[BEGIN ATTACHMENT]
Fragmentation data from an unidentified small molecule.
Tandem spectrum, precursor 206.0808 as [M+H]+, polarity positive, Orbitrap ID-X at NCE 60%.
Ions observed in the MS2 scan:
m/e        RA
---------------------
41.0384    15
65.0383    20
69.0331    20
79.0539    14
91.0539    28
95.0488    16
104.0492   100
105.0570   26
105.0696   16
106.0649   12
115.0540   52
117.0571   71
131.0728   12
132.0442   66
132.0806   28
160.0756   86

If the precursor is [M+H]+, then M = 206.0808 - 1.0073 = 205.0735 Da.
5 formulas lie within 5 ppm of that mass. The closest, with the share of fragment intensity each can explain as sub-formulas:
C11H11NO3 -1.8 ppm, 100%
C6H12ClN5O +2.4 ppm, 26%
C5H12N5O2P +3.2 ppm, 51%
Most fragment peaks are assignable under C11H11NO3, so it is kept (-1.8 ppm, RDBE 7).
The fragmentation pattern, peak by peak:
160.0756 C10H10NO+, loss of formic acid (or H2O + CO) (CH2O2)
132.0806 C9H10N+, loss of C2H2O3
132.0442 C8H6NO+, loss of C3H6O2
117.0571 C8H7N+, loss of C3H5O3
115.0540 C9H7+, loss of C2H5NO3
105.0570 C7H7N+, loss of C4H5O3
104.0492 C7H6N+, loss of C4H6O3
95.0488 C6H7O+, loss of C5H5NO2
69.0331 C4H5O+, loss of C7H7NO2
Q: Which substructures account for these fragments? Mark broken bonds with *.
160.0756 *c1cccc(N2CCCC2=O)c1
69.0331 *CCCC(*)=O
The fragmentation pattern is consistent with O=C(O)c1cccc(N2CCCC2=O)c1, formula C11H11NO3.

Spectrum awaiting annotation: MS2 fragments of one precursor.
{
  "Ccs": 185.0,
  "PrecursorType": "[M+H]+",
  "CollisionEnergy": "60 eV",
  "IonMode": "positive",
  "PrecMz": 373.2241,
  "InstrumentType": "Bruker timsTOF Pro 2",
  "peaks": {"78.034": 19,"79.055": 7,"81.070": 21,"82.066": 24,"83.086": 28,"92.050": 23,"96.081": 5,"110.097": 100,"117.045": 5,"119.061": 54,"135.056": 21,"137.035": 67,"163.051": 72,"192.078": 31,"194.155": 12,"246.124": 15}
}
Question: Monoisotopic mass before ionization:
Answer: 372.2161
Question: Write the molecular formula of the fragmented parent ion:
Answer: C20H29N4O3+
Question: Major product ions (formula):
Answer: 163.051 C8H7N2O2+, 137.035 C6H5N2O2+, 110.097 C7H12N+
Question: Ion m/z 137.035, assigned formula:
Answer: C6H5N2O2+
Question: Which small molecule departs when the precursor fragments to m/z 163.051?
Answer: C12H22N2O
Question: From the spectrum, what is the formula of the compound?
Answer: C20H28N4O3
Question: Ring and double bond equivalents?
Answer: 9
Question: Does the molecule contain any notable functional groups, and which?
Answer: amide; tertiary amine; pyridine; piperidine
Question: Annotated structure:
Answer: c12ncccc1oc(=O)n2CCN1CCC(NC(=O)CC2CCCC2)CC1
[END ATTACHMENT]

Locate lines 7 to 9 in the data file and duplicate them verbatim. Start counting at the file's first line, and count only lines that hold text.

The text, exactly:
65.0383    20
69.0331    20
79.0539    14